Thousands of ceramic poppies have gone on display at Orkney's St Magnus Cathedral. The installation marks the start of Orkney's role in the national commemoration of the centenary of the Battle of Jutland.
St Magnus Cathedral has always been the jewel in Kirkwall's crown, but it has never looked quite as dramatic as it does at the moment. Blood red poppies are cascading from a small window high above the Kirk Green before spilling out onto the grass below.
The breath-taking sculpture, by artist Paul Cummins and designer Tom Piper, is part of 14-18 NOW, the UK's arts programme for the First World War Centenary. Alongside Wave, a sweeping arch of bright red poppy heads suspended on towering stalks, it was initially conceived as one of the key dramatic sculptural elements in the installation Blood Swept Lands and Seas of Red at the Tower of London in the autumn of 2014.
The Cathedral is the first venue in Scotland to host the display, which forms part of plans to mark the centenary of the Battle of Jutland in Orkney. Locals and visitors are stopping to take in the beautiful sight which provides a splash of colour and poignancy in the heart of the town's historic town centre.
The display is open until the 12th of June. There are interpretation boards for visitors and Cathedral staff and Volunteer Hosts will be on hand between 9am and 8pm, Monday - Sunday, to answer questions and provide further information about the artwork. Visitors are advised to consider their transport and parking arrangements before visiting the artwork due the popularity of the installation. To find out more about Orkney's First World War History, visit Orkney Museum's summer exhibition at Tankerness House, Kirkwall (opposite St Magnus Cathedral) and the Scapa Flow Visitor Centre and Museum in Lyness, Hoy.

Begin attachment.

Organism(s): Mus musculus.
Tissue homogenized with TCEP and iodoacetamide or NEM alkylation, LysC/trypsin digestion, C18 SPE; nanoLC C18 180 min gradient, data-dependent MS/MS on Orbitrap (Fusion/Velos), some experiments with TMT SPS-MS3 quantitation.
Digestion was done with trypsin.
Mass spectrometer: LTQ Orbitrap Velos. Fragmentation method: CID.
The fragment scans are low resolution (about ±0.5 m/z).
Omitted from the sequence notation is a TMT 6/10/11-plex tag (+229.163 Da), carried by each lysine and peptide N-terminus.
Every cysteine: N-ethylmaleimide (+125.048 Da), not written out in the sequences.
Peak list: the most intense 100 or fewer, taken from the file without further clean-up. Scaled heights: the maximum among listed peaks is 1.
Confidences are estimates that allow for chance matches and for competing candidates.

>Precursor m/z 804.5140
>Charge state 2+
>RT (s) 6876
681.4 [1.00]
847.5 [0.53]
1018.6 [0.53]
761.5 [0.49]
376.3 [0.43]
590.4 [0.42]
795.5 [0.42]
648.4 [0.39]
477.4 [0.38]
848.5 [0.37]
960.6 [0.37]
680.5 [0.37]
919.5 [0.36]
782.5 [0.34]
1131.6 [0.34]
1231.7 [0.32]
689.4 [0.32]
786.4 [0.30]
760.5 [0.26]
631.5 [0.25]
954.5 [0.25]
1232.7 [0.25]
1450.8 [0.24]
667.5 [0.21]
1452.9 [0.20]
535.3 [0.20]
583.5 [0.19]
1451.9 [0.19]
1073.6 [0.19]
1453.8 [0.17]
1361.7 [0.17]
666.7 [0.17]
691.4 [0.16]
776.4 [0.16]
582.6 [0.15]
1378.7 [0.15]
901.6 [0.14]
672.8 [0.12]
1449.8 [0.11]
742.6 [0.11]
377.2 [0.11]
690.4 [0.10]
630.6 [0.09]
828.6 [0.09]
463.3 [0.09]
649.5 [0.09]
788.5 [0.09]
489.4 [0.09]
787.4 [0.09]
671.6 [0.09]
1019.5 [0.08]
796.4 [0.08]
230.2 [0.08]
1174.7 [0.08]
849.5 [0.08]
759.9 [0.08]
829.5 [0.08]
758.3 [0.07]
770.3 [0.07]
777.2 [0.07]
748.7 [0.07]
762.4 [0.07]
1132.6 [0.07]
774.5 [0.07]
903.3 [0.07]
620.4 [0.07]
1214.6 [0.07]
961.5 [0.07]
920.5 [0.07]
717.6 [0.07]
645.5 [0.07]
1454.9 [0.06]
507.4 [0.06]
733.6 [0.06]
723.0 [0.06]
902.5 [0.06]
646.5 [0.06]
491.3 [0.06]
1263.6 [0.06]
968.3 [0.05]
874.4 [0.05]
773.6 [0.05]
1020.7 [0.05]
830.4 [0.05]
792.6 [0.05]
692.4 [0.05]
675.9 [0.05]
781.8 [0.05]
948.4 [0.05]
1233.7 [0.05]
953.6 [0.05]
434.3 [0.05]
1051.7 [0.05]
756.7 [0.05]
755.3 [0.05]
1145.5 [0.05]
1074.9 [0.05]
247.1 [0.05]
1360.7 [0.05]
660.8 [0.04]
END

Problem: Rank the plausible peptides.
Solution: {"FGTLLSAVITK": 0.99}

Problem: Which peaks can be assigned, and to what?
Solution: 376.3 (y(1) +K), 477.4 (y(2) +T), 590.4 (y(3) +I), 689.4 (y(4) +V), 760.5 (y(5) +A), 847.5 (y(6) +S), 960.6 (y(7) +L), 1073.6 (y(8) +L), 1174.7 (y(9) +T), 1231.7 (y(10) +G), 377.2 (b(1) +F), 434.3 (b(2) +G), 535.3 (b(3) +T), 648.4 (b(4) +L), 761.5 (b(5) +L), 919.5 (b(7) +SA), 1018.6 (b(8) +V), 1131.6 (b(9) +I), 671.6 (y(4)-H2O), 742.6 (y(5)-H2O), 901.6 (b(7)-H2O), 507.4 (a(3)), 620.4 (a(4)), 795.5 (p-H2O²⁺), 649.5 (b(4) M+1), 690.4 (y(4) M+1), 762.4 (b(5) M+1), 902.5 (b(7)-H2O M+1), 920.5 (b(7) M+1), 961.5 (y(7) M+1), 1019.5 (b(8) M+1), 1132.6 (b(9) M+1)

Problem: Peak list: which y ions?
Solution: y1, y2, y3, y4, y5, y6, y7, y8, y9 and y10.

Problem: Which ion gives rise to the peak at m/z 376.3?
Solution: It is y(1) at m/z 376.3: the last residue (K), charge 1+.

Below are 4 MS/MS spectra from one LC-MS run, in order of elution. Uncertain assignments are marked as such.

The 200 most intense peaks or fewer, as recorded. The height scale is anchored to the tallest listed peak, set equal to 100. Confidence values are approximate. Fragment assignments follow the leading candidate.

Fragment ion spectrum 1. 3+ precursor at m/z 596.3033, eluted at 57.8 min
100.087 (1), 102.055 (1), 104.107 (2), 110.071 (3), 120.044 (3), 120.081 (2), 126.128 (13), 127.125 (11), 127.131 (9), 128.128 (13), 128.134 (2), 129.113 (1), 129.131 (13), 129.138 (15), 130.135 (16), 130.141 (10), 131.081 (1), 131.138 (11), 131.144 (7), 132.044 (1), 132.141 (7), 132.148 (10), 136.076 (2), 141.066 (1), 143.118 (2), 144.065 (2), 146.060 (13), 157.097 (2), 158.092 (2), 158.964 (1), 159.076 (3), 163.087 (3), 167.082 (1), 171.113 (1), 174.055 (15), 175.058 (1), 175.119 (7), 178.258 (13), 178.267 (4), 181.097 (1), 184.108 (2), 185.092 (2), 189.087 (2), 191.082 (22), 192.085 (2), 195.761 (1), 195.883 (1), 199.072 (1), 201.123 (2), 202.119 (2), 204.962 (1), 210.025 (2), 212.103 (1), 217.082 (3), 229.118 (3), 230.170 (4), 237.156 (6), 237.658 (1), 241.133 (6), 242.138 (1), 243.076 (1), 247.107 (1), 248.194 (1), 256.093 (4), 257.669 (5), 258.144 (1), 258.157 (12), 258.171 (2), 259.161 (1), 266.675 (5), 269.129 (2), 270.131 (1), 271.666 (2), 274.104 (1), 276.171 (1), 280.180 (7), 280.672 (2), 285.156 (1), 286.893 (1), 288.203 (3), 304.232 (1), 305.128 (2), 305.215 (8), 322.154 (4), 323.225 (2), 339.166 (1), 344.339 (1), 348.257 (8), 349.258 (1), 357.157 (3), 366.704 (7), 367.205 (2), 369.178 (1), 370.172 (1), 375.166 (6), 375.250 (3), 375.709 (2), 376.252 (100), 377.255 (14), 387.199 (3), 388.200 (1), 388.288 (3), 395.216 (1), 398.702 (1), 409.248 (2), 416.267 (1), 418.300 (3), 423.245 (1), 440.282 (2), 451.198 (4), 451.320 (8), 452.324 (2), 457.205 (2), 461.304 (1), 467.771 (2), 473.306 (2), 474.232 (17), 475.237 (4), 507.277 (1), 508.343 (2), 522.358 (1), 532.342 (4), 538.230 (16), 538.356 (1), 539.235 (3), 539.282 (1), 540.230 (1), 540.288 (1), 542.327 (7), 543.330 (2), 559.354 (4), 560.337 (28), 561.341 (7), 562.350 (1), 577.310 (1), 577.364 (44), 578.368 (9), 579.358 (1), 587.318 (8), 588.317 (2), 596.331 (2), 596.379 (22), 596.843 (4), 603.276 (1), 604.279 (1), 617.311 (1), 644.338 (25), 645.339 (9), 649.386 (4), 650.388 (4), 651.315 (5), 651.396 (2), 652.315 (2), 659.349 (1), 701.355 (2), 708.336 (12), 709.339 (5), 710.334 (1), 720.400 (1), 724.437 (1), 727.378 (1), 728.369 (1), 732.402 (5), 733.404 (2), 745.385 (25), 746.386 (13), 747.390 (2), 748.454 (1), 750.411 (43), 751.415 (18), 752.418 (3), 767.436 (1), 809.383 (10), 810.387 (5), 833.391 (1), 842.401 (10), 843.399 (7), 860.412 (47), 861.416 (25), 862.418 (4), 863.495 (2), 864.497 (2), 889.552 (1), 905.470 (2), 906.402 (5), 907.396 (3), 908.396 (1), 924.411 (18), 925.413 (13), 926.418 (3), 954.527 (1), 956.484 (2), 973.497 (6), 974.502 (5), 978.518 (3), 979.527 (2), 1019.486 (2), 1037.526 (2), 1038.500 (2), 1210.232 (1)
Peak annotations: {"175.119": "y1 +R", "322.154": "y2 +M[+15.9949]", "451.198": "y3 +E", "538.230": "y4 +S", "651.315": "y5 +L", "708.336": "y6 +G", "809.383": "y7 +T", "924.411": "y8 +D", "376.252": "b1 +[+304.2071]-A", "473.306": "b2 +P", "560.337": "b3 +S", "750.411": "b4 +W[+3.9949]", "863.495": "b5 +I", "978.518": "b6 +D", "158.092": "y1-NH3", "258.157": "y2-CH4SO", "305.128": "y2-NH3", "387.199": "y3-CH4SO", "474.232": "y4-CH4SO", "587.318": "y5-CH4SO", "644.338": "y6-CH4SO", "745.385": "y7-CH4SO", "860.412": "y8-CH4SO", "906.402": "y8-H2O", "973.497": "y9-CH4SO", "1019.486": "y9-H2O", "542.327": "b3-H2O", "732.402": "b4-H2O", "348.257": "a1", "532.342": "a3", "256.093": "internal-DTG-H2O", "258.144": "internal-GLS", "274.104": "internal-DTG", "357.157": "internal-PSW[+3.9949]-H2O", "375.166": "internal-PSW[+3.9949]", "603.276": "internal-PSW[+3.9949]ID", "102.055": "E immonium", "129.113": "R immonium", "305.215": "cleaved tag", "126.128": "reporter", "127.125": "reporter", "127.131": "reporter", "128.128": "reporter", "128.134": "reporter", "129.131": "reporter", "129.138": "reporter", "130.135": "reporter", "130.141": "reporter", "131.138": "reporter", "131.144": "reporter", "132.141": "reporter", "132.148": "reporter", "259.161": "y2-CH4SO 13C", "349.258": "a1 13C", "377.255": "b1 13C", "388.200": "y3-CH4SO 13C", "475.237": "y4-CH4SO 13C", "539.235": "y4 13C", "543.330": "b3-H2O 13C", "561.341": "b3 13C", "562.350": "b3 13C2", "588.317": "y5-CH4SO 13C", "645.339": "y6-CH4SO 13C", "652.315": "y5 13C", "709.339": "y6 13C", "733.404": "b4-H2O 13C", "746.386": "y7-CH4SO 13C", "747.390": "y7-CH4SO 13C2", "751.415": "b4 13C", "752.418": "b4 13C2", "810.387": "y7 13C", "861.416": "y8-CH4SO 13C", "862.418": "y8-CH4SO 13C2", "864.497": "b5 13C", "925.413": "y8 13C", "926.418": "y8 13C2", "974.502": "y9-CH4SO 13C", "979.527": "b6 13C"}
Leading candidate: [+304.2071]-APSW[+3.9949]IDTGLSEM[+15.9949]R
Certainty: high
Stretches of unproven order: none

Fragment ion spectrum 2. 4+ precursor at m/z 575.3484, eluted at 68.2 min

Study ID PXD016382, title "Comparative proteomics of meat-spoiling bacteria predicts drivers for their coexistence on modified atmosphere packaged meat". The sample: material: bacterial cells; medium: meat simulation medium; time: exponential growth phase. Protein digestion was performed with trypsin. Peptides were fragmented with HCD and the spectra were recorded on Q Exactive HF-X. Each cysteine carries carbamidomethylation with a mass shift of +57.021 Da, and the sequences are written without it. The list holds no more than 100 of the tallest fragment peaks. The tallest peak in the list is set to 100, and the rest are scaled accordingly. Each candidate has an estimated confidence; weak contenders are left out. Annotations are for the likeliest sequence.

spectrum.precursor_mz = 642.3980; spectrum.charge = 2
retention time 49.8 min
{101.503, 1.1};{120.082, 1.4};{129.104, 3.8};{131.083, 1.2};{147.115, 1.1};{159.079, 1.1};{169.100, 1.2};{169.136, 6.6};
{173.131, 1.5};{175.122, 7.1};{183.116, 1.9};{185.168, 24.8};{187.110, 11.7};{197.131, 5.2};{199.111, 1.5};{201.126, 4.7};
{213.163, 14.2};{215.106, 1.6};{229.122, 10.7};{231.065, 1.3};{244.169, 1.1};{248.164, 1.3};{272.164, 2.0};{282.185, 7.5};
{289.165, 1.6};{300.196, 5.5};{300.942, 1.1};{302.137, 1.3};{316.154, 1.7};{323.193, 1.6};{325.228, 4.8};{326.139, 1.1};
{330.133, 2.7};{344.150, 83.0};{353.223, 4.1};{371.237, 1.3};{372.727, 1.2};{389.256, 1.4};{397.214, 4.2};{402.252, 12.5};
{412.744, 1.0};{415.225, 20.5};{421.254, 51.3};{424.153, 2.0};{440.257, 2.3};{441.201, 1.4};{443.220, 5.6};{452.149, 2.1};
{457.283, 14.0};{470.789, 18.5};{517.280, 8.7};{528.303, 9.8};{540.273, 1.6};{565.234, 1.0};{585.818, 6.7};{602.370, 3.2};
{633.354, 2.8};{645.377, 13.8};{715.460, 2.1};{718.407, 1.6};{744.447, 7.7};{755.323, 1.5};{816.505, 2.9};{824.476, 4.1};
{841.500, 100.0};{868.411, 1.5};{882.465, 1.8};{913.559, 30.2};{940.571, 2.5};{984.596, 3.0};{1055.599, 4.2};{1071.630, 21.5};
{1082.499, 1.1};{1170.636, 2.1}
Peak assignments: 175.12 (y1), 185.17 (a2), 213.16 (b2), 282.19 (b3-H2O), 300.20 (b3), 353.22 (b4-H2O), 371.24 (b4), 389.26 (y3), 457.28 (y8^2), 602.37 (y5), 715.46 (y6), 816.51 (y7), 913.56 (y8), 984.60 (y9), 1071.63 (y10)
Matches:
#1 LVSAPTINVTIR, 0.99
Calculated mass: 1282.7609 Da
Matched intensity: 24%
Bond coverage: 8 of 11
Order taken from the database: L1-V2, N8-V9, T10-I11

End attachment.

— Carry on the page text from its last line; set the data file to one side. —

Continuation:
Orkney will host the UK's national commemoration of the Battle of Jutland at the end of May with a series of events planned across the islands. Jutland was the most significant naval engagement of the First World War, with over 100,000 sailors involved on 250 ships. More than 6,000 Royal Navy and 2,500 German sailors lost their lives.
In Orkney there will be a morning service on the 31st of May at St Magnus Cathedral, followed by a ceremony and time for reflection at the Lyness Royal Naval Cemetery in Hoy, where over 400 Commonwealth servicemen and German sailors from the First World War are buried. Some were as young as 16 years old.
Exhibitions, tours and talks - as well as visits from Royal Navy vessels - will be held throughout the week, culminating on the 5th of June with an event to commemorate the loss of 737 men, including the Secretary of State for War Lord Kitchener, when HMS Hampshire was sunk by a mine west of Orkney off Marwick Head.
Orkney is expected to be very busy during the commemorative events but many exhibitions are running for the duration of the summer. You can book your accommodation through the Visit Orkney website.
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